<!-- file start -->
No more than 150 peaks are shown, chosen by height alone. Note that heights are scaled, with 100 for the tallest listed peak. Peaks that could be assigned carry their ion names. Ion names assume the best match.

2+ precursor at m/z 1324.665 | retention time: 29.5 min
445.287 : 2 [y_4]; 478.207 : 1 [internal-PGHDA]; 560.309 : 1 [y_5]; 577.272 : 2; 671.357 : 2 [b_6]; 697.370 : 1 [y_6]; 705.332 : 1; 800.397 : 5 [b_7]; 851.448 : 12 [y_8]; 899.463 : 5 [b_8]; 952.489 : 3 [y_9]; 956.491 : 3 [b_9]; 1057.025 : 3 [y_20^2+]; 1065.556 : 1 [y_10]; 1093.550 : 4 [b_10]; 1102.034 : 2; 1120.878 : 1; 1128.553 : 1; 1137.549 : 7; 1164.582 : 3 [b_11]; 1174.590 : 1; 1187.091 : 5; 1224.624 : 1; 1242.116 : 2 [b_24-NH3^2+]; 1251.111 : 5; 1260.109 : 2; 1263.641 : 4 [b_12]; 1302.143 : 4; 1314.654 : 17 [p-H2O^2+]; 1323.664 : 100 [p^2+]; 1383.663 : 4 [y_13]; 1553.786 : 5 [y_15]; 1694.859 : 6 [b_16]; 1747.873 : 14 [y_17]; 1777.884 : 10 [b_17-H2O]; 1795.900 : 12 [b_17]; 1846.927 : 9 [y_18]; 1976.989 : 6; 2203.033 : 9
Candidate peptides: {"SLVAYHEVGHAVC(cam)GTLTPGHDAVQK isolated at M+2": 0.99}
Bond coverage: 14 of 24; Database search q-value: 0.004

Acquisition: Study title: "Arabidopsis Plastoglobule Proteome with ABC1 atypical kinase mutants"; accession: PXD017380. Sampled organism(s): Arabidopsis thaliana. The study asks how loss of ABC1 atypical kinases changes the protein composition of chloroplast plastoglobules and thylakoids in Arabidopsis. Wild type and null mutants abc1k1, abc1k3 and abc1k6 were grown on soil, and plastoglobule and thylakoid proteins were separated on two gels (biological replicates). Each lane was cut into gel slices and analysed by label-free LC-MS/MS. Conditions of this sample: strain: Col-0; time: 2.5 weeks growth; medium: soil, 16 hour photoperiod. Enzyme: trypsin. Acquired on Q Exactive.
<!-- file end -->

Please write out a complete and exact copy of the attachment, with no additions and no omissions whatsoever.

No more than 150 peaks are shown, chosen by height alone. Note that heights are scaled, with 100 for the tallest listed peak. Peaks that could be assigned carry their ion names. Ion names assume the best match.

2+ precursor at m/z 1324.665 | retention time: 29.5 min
445.287 : 2 [y_4]; 478.207 : 1 [internal-PGHDA]; 560.309 : 1 [y_5]; 577.272 : 2; 671.357 : 2 [b_6]; 697.370 : 1 [y_6]; 705.332 : 1; 800.397 : 5 [b_7]; 851.448 : 12 [y_8]; 899.463 : 5 [b_8]; 952.489 : 3 [y_9]; 956.491 : 3 [b_9]; 1057.025 : 3 [y_20^2+]; 1065.556 : 1 [y_10]; 1093.550 : 4 [b_10]; 1102.034 : 2; 1120.878 : 1; 1128.553 : 1; 1137.549 : 7; 1164.582 : 3 [b_11]; 1174.590 : 1; 1187.091 : 5; 1224.624 : 1; 1242.116 : 2 [b_24-NH3^2+]; 1251.111 : 5; 1260.109 : 2; 1263.641 : 4 [b_12]; 1302.143 : 4; 1314.654 : 17 [p-H2O^2+]; 1323.664 : 100 [p^2+]; 1383.663 : 4 [y_13]; 1553.786 : 5 [y_15]; 1694.859 : 6 [b_16]; 1747.873 : 14 [y_17]; 1777.884 : 10 [b_17-H2O]; 1795.900 : 12 [b_17]; 1846.927 : 9 [y_18]; 1976.989 : 6; 2203.033 : 9
Candidate peptides: {"SLVAYHEVGHAVC(cam)GTLTPGHDAVQK isolated at M+2": 0.99}
Bond coverage: 14 of 24; Database search q-value: 0.004

Acquisition: Study title: "Arabidopsis Plastoglobule Proteome with ABC1 atypical kinase mutants"; accession: PXD017380. Sampled organism(s): Arabidopsis thaliana. The study asks how loss of ABC1 atypical kinases changes the protein composition of chloroplast plastoglobules and thylakoids in Arabidopsis. Wild type and null mutants abc1k1, abc1k3 and abc1k6 were grown on soil, and plastoglobule and thylakoid proteins were separated on two gels (biological replicates). Each lane was cut into gel slices and analysed by label-free LC-MS/MS. Conditions of this sample: strain: Col-0; time: 2.5 weeks growth; medium: soil, 16 hour photoperiod. Enzyme: trypsin. Acquired on Q Exactive.